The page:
A Deed of Company Arrangement (DOCA) is one of the mechanisms of ending Voluntary Administration. In this process, a proposal is set out between a company and its creditors and any relevant third parties to settle the company’s debts.
A DOCA can be a preferable option to clients/customers as it aims to increase the chances for a company to continue to exist. Similarly, it can provide creditors a better return than that available under the liquidation of the company.
A DOCA is generally proposed by company directors and can take many forms including:
- Contribution of profits from continuation of the company’s business carried out by the directors or Deed administrator;
- Sale of certain assets;
- Voluntary contributions to the company;
- Finance from a lender or bank;
- Payments to creditors in a lump sum or instalments over time.
Following the proposal and vote for a DOCA, the company must sign the deed within 15 business days of the meeting. The DOCA will only bind secured creditors, owners and lessors of property who voted in favour of the proposal. It will however bind all unsecured creditors, even if they did not vote in favour of same.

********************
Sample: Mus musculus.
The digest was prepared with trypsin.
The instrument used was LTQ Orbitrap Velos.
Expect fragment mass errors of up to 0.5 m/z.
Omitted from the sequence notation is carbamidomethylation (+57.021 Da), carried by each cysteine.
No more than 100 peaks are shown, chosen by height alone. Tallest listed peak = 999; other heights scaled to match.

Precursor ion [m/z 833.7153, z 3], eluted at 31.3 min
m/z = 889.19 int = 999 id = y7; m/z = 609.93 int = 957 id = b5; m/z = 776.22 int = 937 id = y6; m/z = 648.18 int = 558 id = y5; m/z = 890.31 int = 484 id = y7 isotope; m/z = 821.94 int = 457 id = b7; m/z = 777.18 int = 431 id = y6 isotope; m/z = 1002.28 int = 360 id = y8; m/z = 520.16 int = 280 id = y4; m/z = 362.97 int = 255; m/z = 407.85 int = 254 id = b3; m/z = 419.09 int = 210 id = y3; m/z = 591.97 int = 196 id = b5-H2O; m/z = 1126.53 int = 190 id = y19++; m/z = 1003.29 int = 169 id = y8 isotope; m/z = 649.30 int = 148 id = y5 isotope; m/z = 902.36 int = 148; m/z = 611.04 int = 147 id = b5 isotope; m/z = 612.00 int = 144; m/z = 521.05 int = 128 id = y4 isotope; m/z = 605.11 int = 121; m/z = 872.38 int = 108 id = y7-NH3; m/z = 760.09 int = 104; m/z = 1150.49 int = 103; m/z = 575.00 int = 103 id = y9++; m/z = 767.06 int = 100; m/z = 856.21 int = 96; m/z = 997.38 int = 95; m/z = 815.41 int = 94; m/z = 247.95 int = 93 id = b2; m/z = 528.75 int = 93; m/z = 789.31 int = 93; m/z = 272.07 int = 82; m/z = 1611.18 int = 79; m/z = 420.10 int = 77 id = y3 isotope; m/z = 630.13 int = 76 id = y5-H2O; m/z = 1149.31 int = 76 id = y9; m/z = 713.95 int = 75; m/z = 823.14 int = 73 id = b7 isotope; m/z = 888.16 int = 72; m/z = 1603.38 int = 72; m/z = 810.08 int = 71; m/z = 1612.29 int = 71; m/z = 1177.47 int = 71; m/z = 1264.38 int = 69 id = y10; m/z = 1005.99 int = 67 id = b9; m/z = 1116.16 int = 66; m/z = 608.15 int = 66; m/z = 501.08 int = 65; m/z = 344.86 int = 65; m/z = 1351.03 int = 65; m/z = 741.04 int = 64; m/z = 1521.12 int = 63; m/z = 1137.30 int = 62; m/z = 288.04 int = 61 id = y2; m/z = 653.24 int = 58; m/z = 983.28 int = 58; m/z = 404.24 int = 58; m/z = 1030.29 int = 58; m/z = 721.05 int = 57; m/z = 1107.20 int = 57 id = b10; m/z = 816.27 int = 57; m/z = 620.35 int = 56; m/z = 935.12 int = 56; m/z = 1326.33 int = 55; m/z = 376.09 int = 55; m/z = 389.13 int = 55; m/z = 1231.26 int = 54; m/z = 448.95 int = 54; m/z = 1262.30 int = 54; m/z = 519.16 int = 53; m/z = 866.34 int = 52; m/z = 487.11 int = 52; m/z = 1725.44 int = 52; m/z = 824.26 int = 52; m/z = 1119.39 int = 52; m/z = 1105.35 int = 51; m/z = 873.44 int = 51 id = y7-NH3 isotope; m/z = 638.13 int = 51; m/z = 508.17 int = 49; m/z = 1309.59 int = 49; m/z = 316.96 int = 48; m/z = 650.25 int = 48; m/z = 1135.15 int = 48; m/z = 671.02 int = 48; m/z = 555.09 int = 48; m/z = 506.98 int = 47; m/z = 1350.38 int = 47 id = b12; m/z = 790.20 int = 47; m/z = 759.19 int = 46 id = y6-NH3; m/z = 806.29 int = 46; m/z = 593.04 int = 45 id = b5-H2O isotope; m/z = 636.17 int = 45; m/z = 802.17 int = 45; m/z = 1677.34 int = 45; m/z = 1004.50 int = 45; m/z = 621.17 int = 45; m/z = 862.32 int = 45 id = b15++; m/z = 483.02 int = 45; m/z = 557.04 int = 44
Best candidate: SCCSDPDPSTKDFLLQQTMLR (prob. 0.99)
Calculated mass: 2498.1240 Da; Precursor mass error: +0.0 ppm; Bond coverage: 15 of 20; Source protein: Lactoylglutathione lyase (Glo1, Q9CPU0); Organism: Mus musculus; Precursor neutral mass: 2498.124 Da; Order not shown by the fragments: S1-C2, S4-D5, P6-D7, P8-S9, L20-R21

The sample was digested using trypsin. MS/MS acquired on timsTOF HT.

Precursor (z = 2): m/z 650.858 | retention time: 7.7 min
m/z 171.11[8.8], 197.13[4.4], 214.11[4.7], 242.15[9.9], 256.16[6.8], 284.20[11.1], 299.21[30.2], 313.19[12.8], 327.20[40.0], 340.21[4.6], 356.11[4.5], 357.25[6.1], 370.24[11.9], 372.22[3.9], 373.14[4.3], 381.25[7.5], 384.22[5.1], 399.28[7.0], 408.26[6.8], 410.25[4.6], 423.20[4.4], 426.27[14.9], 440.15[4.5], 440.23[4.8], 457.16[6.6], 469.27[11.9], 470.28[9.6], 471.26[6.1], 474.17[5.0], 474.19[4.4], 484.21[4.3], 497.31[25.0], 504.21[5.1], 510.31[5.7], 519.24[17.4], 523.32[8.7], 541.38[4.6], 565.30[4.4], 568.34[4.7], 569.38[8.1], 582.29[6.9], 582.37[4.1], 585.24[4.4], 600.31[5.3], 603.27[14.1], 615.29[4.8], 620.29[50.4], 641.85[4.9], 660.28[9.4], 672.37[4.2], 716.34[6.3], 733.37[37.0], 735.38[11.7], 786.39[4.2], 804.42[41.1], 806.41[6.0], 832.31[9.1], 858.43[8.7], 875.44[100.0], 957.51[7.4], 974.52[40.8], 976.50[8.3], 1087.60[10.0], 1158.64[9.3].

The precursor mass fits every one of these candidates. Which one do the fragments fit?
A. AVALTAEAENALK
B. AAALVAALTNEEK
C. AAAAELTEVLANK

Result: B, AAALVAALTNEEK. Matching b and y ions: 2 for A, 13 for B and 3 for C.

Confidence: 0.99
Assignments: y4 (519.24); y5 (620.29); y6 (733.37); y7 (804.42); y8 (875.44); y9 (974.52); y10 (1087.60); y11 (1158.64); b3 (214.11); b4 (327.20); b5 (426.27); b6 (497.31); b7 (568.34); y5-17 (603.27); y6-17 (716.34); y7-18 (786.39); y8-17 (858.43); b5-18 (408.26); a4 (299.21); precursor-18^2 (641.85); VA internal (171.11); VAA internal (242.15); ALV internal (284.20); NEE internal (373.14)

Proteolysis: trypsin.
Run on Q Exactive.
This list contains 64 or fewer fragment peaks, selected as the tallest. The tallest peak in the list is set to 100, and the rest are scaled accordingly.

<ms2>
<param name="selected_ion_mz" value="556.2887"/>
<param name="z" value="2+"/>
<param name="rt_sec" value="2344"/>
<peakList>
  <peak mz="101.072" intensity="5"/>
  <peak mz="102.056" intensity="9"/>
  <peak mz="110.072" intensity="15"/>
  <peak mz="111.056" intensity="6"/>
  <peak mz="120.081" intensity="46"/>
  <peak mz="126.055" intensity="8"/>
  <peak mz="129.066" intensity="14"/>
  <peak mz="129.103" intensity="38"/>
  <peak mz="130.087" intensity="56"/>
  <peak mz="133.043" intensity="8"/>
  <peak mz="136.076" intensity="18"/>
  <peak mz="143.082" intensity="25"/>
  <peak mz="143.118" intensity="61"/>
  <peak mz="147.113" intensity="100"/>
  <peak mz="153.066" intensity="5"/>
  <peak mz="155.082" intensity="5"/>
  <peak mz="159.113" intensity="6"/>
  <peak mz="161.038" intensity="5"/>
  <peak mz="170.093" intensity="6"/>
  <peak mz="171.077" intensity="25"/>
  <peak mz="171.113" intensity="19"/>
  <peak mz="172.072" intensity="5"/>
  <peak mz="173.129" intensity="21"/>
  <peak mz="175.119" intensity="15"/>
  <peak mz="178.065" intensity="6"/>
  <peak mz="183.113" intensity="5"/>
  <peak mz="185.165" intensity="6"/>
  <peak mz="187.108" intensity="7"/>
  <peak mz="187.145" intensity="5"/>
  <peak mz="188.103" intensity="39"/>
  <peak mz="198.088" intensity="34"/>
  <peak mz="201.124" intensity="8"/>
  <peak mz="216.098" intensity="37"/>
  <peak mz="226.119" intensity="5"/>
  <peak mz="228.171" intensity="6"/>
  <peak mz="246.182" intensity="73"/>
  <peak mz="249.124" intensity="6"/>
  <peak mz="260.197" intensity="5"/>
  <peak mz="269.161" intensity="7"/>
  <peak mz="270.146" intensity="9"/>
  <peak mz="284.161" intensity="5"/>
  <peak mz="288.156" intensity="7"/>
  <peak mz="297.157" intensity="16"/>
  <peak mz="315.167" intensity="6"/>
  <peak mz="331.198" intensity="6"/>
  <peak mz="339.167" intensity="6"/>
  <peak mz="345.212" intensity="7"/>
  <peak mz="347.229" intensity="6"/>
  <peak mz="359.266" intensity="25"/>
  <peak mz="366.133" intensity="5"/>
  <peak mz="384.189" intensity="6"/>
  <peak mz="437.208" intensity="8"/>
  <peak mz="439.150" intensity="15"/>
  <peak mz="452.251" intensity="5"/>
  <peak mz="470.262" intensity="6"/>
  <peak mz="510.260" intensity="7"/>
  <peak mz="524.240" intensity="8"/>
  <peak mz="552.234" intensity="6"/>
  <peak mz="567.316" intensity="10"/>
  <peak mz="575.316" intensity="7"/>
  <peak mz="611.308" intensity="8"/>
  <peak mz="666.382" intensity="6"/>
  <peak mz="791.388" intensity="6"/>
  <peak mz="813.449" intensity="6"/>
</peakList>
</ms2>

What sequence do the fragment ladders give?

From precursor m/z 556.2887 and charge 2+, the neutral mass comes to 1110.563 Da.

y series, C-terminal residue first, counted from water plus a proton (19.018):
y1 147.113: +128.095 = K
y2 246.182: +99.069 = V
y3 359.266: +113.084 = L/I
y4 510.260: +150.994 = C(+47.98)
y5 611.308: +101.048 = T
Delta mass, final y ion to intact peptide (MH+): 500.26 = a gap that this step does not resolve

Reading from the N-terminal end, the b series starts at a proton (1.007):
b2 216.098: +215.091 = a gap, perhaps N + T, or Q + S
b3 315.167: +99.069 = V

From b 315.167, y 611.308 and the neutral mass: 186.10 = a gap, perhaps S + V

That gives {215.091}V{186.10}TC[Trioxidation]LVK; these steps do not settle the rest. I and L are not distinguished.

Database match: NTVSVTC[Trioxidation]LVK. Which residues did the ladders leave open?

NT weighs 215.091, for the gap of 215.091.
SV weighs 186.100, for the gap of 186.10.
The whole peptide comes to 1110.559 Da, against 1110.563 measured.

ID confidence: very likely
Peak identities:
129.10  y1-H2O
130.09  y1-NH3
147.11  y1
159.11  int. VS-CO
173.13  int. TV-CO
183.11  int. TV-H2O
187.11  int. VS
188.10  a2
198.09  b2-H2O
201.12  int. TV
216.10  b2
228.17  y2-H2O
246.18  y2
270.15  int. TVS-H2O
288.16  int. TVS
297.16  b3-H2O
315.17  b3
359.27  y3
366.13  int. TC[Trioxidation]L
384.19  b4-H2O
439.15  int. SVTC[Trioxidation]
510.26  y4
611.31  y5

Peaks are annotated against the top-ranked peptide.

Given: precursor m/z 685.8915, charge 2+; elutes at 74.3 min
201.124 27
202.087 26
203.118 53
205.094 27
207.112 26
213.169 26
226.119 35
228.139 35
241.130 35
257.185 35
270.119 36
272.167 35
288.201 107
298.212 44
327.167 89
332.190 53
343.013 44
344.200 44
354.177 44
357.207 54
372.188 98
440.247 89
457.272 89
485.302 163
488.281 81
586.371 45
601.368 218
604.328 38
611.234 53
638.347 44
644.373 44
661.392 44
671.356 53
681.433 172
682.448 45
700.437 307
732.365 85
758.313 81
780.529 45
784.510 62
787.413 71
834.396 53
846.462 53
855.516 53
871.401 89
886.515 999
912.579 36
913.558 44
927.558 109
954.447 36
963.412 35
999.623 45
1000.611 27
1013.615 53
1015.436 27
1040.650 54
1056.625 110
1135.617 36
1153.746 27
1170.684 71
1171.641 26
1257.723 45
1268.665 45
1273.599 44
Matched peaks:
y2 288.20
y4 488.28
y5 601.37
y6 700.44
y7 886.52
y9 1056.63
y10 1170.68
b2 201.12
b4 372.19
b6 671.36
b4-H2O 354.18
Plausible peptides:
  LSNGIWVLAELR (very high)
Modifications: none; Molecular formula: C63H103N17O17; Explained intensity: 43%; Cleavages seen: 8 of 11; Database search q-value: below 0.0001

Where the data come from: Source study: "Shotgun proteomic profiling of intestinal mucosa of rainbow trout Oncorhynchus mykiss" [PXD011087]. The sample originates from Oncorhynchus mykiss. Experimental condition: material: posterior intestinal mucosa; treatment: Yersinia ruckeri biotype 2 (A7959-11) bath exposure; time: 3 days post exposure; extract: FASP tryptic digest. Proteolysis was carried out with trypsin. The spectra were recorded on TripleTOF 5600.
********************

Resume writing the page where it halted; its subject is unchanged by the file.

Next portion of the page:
The duration of a DOCA can vary depending on the terms outlined in the proposal, but once the terms of the DOCA are satisfied, the company will no longer be subject to administration.
If the terms are not satisfied, a default notice will be issued by the deed administrator.
This allows time for the default to be rectified. Should the default continue, then the DOCA will be breached. Enforcement provisions under the DOCA, an application to court or a resolution at a creditors’ meeting may lead to termination of the DOCA. The termination of the DOCA will usually result in the liquidation of the company.
Jonathan McLeod & McLeod and Partners are here to be your partners in financial difficulty. To find out more information about DOCAs and how we can help, please contact Jonathan McLeod on (07) 3004 0800.